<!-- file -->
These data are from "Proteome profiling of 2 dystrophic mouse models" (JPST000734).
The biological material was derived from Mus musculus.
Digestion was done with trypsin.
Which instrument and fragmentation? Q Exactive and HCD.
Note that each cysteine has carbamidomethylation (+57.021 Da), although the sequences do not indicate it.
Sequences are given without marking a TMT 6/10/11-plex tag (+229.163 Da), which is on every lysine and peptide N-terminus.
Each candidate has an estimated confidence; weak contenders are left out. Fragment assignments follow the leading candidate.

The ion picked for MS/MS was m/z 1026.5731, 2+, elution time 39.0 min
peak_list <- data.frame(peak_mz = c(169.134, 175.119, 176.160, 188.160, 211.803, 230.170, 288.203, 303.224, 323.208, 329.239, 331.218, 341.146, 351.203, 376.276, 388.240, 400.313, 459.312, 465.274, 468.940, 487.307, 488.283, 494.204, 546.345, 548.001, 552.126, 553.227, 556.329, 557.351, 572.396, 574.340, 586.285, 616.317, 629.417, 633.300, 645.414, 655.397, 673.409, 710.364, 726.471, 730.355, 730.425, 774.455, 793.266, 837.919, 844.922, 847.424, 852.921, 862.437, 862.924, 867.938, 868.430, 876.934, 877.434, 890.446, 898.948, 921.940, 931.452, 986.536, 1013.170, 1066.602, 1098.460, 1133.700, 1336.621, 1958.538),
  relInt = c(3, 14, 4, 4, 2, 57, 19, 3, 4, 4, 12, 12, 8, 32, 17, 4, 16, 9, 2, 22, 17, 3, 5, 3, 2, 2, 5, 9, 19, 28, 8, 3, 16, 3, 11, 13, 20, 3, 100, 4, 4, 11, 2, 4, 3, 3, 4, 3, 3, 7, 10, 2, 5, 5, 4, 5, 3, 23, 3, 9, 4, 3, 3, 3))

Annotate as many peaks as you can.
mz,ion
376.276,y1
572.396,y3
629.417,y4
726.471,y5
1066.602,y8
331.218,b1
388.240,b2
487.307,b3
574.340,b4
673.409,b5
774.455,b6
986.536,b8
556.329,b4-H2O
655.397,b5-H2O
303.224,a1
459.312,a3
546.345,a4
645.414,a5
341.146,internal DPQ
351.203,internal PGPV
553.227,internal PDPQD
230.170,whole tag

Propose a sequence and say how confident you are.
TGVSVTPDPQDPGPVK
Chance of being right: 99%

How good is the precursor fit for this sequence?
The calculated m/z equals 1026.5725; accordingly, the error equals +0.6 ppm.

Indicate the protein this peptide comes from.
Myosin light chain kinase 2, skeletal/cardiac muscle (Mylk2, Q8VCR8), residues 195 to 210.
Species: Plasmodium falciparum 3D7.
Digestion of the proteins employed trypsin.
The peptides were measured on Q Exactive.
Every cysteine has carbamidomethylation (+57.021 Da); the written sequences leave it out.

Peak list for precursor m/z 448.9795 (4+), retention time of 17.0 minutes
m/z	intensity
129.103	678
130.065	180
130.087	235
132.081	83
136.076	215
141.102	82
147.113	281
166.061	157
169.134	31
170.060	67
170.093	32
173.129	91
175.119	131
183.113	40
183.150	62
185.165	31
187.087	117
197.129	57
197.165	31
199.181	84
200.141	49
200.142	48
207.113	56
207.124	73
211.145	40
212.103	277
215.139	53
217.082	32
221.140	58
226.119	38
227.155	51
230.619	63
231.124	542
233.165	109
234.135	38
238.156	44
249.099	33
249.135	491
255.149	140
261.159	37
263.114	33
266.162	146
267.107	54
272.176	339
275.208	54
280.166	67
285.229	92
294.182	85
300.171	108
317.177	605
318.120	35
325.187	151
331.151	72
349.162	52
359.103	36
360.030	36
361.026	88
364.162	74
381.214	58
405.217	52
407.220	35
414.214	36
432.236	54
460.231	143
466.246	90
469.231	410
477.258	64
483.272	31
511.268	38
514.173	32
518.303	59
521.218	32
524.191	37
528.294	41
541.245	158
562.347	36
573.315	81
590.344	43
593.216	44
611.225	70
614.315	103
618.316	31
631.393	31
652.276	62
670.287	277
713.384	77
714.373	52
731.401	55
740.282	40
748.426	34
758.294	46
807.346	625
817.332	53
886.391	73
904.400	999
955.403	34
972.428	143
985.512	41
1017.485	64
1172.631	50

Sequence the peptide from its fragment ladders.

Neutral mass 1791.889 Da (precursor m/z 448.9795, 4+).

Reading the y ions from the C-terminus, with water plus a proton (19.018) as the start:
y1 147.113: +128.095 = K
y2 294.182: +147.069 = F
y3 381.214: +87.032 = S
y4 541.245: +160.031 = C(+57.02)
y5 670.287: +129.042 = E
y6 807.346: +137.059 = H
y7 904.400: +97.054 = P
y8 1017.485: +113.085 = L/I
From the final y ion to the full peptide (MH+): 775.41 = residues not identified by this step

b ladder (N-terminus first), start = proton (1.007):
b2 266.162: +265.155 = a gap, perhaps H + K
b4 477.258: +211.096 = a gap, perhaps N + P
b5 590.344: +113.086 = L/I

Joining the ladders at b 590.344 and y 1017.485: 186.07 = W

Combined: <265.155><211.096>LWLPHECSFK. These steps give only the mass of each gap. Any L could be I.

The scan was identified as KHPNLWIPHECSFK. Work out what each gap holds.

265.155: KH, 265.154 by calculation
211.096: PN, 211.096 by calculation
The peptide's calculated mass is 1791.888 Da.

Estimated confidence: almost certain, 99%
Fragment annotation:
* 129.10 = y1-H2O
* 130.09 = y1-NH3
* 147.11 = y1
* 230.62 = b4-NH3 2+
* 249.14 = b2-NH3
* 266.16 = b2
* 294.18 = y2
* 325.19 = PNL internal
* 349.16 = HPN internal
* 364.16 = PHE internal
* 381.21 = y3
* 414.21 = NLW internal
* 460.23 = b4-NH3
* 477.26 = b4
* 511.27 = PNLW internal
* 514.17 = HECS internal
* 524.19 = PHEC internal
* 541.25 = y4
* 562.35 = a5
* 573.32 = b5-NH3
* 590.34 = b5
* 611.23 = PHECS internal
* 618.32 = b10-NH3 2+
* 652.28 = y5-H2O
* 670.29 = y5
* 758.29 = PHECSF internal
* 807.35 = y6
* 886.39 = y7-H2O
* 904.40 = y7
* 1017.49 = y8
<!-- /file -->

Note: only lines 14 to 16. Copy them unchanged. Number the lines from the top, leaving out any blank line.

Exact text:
572.396,y3
629.417,y4
726.471,y5